Mobility technologies enable users like never before, but only when payors and policy makers say it can. Funding access has become a matter of civil rights.
Editor’s Note: Rehab Management is pleased to publish this opinion about the current state of mobility and access funding, contributed by Ann Eubank, LMSW, OTR/L, ATP, vice president of community initiatives, UsersFirst, a program of the United Spinal Association.
As a representative of a consumer organization and an advocate for people who use wheelchairs, I was invited to discuss the latest equipment available to consumers, indubitably a compelling topic.
The good news is that currently there is an extensive offering of excellent products such as lightweight manual wheelchairs that make it possible for some to use a manual wheelchair and decrease shoulder injuries. The market also currently includes wheelchairs and cushions that have the adjustability to provide a custom fit for a person’s physical and functional needs, as well as power wheelchairs with multiple seat functions that allow users to move their bodies in the most healthy and natural way. Available, too, are power wheelchairs with the motor capacity to run all day and negotiate the threshold of a home, and cushions that both provide support and protect the skin. Manufacturers also have designed and produced manual wheelchairs that are easily transferred into a car, and much more. It is a wonderful experience to attend a seating and mobility tradeshow and actually see all that is available. These innovative products allow people to live the lives they choose and provide opportunities for independence so people can participate in their communities. Appropriate products enable most users to go where they want to go: the grocery store, a medical appointment, maybe the hardware store, or, if I may be so bold to suggest, out to dinner.
Most citizens enjoy activities like this every day. And it is one’s right to access one’s community. Yet, when a person uses a wheelchair, these rights are no longer acknowledged. It is not that we haven’t developed innovative products that allow users to gain access. The problem lies with the third-party payors and policy-makers (public and private) who overrule the physician and the clinician’s practice guidelines and clinical judgment by limiting access to products that can greatly enhance the health, function, and quality of life of fellow citizens. We might compare the lack of access to the very equipment that allows Americans to benefit from the equality standards set by the ADA to the Jim Crow laws enacted in the United States from 1876 through 1965.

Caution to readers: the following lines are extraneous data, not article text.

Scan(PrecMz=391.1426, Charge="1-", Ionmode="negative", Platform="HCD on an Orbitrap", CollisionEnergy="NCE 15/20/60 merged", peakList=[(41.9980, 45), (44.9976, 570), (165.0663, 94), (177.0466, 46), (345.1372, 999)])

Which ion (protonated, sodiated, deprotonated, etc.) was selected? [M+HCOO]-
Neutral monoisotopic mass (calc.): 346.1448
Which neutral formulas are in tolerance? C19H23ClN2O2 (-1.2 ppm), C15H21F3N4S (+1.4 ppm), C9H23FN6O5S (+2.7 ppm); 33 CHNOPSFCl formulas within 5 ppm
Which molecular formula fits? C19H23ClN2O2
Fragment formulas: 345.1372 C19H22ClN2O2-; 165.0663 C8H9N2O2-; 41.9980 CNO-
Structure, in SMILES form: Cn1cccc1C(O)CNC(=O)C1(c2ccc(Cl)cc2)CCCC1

This statement may seem dramatic, but not to UsersFirst. We receive a host of complaints daily from wheelchair users related to policies that limit their access to equipment that allows them to simply interact with their environments. This is a civil rights issue.
To stop this negative and devastating trend of eroding funding for appropriate seating and wheeled mobility, we must move to embrace both the medical viewpoint and the consumer rights viewpoint. It is essential for clinicians to articulate to the funding source why each aspect of the recommended equipment will enhance the consumer’s function and health and ultimately save health care dollars. The insurance industry is reporting record profits. This is accomplished by reducing health care costs. We at UsersFirst strongly believe the most appropriate seating and wheeled mobility, prescribed by a qualified clinician, will significantly decrease the medical costs related to secondary health issues such as pressure wounds, orthopedic issues, respiratory illnesses, and urinary tract infections.
As a community of people who use, prescribe, make, sell, and repair seating and wheeled mobility products, we must also embrace the consumer rights point of view by supporting the consumer voice. This voice is one that demands equal access to the community, one that believes using a wheelchair should not consign one to becoming homebound or living as if under house arrest. This voice speaks as a consumer, as a citizen who uses a wheelchair. This voice can become even stronger by partnering with all concerned citizens, all people, regardless of diagnosis, who believe Americans should have access to mobility equipment that allows them to live the lives they choose.
UsersFirst strongly encourages all stakeholders (consumers, families, friends, caregivers, clinicians, suppliers, manufacturers) who are touched by these limiting policies to help empower consumers by providing education about policy, invite them to be counted as wheelchair users, and offer resources to help guide them through the service delivery process of seating and wheeled mobility. These actions comprise the mission and goals of UsersFirst. Be part of the movement, get counted, and stay connected at www.usersfirst.org.
Ann Eubank, LMSW, OTR/L, ATP, is vice president of community initiatives, UsersFirst, a program of the United Spinal Association. For more information, contact .